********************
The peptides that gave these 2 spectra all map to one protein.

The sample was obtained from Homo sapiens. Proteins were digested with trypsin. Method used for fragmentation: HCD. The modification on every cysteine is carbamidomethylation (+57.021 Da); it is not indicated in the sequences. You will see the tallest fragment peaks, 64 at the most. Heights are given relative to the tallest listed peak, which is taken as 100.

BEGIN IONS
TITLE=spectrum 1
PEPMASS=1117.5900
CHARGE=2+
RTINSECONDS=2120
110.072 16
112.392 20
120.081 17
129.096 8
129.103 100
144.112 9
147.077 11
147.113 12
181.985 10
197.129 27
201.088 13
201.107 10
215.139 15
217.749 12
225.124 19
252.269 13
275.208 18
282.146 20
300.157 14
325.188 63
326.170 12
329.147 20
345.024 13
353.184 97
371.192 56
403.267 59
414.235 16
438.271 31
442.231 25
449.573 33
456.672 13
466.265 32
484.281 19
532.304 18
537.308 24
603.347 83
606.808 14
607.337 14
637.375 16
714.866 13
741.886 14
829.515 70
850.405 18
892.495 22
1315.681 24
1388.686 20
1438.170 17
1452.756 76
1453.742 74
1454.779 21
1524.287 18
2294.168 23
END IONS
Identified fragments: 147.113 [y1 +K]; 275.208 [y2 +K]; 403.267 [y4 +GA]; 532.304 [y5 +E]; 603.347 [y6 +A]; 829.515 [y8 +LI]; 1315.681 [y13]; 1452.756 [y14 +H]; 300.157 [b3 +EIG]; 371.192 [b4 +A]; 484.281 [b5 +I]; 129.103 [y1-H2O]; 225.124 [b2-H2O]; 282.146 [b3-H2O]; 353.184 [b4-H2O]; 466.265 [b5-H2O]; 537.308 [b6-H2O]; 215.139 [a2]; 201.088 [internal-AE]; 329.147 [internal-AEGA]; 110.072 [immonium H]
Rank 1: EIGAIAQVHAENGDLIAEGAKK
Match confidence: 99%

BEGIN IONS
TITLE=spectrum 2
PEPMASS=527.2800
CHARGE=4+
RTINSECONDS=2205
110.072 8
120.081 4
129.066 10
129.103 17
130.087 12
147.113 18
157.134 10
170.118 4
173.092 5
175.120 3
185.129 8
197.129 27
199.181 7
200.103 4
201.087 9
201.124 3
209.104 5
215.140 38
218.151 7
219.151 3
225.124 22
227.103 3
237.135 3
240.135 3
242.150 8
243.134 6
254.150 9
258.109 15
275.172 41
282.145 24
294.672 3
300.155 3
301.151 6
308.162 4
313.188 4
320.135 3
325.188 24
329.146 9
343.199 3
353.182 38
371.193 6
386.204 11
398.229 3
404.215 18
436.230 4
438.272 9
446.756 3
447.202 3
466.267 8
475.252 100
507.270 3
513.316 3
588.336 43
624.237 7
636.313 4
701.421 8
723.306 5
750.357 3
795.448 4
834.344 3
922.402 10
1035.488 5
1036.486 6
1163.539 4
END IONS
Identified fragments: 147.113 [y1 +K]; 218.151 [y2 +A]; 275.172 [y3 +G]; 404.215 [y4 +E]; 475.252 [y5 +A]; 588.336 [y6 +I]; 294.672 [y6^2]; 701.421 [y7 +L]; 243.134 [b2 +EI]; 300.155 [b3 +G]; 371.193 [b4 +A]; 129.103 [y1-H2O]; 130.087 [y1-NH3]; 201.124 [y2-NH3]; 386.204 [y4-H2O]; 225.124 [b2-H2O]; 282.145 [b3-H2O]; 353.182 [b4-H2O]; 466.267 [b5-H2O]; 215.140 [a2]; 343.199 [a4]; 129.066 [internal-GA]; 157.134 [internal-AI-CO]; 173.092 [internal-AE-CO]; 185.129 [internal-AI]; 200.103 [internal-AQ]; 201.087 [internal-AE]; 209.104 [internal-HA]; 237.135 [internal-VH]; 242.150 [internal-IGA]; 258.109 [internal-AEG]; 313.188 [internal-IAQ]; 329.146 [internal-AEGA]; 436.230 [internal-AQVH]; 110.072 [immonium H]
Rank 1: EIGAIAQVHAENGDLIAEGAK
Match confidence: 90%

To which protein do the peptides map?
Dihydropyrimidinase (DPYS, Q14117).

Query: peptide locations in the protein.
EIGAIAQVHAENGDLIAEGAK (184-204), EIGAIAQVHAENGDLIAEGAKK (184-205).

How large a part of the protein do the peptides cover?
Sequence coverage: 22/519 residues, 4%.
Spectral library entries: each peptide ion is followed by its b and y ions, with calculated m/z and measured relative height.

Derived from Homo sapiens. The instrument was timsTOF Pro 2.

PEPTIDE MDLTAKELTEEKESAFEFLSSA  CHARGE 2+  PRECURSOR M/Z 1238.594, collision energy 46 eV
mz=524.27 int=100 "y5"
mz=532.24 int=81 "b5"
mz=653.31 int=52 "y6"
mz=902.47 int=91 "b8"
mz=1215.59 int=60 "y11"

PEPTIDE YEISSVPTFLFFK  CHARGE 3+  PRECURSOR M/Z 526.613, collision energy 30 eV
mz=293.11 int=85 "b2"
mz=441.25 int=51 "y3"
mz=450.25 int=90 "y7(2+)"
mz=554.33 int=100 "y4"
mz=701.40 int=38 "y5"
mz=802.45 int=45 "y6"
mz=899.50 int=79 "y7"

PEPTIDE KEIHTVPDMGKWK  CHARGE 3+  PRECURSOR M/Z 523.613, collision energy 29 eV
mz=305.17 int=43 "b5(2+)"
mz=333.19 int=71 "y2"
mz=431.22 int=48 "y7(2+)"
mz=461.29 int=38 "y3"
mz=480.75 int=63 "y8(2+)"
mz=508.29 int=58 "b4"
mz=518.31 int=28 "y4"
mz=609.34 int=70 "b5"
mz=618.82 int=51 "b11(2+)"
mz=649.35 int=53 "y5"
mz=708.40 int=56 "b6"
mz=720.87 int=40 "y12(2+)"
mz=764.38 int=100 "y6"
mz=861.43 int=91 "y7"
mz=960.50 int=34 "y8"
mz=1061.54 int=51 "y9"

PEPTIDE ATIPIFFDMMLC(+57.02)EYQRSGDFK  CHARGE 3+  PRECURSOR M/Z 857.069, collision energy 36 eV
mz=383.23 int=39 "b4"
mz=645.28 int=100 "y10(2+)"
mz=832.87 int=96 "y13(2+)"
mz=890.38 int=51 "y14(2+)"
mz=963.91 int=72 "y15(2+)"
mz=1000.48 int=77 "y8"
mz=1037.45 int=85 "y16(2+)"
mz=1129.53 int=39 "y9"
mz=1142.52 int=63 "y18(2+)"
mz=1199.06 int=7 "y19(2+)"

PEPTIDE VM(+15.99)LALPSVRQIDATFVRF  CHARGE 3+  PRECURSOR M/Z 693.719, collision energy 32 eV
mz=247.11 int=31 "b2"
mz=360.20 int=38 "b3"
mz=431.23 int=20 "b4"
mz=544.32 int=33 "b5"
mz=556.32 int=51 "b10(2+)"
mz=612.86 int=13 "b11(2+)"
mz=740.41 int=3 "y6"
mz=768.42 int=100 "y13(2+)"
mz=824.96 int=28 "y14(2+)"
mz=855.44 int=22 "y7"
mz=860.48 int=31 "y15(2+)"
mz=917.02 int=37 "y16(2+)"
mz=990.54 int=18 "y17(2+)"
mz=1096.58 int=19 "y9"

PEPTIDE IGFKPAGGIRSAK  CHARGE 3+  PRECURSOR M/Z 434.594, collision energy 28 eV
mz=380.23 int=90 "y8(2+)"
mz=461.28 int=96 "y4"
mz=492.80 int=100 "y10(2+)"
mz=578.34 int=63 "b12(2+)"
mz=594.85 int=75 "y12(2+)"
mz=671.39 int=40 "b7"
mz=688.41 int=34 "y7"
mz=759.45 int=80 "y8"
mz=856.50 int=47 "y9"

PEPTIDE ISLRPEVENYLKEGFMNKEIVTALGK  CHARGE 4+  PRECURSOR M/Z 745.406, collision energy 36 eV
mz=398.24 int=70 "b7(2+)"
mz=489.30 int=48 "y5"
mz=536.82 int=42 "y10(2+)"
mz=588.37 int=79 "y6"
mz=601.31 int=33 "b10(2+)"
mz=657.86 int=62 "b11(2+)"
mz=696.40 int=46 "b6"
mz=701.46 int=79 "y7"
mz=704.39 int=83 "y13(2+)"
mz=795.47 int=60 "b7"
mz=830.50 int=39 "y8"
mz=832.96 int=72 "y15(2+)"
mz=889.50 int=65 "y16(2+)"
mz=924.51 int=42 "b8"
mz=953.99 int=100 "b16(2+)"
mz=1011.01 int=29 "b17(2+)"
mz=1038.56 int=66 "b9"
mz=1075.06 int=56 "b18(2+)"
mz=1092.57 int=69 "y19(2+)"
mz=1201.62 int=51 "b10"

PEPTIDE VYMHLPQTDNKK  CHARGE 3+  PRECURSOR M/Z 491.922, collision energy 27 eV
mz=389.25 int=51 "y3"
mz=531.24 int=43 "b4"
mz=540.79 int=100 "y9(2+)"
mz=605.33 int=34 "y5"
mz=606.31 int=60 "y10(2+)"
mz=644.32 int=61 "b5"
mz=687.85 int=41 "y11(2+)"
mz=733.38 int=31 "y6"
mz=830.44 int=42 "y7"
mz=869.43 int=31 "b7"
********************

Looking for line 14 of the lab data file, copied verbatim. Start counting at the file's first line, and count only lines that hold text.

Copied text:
147.077 11